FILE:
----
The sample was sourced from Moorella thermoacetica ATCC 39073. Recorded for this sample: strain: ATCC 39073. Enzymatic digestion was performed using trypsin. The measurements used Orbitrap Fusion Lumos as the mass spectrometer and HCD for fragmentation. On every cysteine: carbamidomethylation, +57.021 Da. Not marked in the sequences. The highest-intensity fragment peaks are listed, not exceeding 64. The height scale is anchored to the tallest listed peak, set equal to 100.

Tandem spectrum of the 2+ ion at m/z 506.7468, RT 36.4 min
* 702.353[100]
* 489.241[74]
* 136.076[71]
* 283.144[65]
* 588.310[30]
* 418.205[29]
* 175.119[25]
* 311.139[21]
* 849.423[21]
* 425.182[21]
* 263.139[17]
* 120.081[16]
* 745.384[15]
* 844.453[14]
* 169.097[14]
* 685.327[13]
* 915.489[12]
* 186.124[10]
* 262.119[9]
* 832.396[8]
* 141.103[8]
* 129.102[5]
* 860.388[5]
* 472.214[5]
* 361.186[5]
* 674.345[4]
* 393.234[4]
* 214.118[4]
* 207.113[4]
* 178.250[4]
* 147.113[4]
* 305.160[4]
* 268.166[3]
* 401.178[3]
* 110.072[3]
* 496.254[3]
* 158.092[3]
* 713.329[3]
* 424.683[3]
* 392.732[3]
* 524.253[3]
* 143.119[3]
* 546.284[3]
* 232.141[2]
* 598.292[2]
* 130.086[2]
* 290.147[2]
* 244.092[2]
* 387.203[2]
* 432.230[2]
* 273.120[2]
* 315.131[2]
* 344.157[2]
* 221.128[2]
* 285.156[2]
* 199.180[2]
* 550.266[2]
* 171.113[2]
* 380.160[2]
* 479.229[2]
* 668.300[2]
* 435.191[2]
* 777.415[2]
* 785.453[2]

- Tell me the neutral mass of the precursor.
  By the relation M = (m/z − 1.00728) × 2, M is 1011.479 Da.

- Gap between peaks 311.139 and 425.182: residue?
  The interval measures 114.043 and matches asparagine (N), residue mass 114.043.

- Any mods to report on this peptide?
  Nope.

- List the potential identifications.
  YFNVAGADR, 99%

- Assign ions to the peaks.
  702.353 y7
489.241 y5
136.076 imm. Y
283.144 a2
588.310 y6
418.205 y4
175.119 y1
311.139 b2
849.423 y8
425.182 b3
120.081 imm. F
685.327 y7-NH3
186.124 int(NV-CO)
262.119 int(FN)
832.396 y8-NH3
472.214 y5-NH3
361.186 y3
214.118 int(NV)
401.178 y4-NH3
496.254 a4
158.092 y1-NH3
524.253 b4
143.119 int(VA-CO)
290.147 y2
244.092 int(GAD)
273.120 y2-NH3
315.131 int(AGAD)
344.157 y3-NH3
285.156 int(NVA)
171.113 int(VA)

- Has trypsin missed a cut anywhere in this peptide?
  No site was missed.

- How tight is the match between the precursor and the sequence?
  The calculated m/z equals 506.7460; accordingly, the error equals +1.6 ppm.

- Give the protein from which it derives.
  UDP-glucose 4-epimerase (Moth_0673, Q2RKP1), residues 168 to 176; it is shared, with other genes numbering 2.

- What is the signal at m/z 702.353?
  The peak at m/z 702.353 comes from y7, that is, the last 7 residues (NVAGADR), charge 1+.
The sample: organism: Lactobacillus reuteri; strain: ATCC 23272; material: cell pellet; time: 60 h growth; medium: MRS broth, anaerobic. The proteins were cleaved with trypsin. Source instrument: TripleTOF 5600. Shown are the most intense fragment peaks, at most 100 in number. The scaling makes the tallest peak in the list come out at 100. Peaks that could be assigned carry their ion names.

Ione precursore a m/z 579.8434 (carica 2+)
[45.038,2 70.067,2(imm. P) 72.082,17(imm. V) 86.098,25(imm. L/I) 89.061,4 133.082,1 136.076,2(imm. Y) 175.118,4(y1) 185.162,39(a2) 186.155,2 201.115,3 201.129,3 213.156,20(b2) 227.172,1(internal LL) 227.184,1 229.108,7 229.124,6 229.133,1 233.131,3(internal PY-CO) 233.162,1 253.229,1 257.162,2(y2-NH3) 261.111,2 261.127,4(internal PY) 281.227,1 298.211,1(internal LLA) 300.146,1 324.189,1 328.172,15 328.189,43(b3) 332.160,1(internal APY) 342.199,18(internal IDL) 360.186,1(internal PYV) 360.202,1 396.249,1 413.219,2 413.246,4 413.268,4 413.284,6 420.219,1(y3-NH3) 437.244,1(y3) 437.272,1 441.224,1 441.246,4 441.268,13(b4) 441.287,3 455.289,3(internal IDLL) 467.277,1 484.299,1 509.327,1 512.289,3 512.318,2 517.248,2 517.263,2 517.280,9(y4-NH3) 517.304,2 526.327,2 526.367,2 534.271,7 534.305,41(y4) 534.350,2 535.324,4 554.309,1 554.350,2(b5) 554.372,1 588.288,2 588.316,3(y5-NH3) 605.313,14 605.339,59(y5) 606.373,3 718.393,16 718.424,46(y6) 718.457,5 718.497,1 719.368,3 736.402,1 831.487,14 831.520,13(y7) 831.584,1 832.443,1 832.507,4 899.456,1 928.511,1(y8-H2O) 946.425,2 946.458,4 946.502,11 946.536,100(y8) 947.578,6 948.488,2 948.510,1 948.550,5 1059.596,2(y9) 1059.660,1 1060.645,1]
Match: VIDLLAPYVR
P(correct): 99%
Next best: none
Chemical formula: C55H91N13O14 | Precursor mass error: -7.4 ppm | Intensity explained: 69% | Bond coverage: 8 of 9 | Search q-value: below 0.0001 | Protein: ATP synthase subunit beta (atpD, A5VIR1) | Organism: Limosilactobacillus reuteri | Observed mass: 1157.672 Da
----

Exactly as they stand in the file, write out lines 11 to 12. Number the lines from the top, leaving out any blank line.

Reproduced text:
* 849.423[21]
* 425.182[21]